Angela Fairbank, M.A. C.T.
Editor, STIBC Voice, 2019-2021

The Sixth Interview of the Interview Series by Angela Fairbank

Published in the STIBC Voice Newsletter, July 2020, pages 4 & 5.
VI. A UN Conference Interpreter Abroad

Due to the political situation in the country where this interviewee is currently working, I was asked to keep the name and region anonymous. We are lucky in Canada that we are free to speak our mind. I had asked this person for an interview many moons ago and the answers would probably have been a lot more revealing and interesting back then, while those of today are fairly straightforward in an effort, no doubt, to avoid saying anything that may be considered volatile or more importantly, that could identify the interviewee. Nonetheless, I hope these replies will still be of interest to our readers, since this person began language studies in Canada before pursuing freelance work with the United Nations abroad. Working at the United Nations is always interesting (and it is a level to which many conference interpreters aspire). However, we must keep in mind that not all UN interpreters are working in safe and secure areas of the world and we thank them for the risks they are taking on our behalf.

1. Translator, Terminologist, Interpreter--which of these three professions do you identify with?

Conference Interpreter. [Ed. This interpreter's language combination is French A, English B and Spanish C. For readers unfamiliar with this lettering, “A” designates the interpreter's mother tongue, “B,” the first foreign language and “C,” the second foreign language. In conference interpreting, interpreters may be expected at times to interpret into their B language but never into their C language. The six languages used at the UN are Arabic, Chinese, English, French, Russian and Spanish.]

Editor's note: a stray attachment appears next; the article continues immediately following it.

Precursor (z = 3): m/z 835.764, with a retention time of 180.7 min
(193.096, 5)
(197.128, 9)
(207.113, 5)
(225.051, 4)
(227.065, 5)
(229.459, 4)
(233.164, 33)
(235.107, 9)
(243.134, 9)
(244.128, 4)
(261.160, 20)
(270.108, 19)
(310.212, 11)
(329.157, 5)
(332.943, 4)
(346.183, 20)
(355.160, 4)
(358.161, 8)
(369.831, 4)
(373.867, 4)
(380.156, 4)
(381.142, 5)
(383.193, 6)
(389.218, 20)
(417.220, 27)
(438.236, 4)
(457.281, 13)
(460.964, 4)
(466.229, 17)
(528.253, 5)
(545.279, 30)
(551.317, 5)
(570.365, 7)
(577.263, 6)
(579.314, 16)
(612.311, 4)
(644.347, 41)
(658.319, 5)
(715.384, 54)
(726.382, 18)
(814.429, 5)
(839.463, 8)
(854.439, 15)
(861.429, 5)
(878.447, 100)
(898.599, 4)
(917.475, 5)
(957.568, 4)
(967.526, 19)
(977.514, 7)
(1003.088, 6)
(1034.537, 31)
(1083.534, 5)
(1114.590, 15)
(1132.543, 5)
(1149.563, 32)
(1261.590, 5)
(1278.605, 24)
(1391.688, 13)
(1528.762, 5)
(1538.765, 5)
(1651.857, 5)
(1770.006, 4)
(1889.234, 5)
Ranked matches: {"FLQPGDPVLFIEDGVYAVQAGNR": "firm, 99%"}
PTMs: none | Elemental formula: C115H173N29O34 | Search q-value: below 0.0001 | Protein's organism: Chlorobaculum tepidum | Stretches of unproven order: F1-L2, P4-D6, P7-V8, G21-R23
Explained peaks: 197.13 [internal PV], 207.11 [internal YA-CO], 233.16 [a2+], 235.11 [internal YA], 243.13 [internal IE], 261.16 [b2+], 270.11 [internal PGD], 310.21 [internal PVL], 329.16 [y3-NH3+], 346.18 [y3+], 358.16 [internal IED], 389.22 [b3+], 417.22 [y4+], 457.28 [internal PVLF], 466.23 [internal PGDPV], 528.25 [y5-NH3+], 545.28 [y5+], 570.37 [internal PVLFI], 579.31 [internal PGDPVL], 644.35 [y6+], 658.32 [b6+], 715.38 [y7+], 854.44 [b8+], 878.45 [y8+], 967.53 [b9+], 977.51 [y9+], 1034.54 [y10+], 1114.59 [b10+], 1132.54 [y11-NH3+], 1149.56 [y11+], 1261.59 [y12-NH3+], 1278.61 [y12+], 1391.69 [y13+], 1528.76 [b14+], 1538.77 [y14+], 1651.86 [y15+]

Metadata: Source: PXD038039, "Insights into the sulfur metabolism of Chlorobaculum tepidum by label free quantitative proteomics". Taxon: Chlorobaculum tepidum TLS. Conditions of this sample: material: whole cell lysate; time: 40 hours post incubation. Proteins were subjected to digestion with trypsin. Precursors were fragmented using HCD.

2. Please provide a brief synopsis of your education--including language education--and background related to how you came to be a Translator, Interpreter or Terminologist. For example, immersion in foreign countries and culture, university education, mentorship/menteeship, internship, etc.

I studied Political Science and Conference Interpretation at an EMCI-(European Master's in Conference Interpreting (Switzerland)) affiliated Interpretation School. I grew up in a bilingual environment in Montreal, high school in French and university in English. To improve my C-language (Spanish), I traveled to Spain twice. I also had a fellow AIIC conference interpreter as my mentor for many years.

3. How long have you been working in your chosen profession?

15 years.

4. Are you currently working in-house or as a freelancer? If you have had experience in both types of employment, which do you prefer?

I am presently working as a freelance interpreter. I prefer freelance work by far as the diversity of meetings (subject matter) I cover is enriching. The downside, of course, is the precariousness one can face in a COVID-like context.

5. Where do you currently exercise your profession?

[Information withheld].

6. Are you certified in your profession? If so, by which certification organization(s), and for how long have you been certified now? If you are certified, once you became certified, did you notice your income increase slightly, moderately or substantially?